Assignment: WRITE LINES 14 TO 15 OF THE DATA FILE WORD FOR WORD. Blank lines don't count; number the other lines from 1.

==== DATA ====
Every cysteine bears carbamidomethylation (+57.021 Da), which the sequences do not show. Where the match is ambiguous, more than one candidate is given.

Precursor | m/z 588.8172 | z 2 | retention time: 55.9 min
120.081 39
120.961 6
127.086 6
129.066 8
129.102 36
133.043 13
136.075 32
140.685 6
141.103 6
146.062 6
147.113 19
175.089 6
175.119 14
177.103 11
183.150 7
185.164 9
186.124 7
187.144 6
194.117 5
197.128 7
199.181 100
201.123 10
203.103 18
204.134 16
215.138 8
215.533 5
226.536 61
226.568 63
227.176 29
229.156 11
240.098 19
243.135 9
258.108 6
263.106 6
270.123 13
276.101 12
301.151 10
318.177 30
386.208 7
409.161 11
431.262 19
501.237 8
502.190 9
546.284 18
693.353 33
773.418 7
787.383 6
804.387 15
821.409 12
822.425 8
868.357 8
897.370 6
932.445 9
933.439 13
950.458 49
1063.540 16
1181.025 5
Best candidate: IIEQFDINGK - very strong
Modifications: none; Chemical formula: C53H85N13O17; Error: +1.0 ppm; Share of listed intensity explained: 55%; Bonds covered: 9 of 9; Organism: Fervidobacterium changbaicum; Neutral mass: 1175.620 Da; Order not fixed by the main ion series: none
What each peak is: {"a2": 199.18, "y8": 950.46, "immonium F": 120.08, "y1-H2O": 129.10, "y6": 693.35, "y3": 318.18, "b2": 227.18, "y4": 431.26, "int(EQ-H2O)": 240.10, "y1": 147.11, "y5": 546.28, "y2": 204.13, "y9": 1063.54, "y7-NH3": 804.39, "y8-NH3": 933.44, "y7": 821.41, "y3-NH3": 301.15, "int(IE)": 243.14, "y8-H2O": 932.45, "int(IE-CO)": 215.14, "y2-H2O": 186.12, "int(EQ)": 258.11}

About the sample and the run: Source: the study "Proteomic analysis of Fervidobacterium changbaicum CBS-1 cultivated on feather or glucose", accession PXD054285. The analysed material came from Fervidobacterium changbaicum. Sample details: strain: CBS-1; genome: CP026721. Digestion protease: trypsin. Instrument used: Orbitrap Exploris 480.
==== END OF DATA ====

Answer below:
175.089 6
175.119 14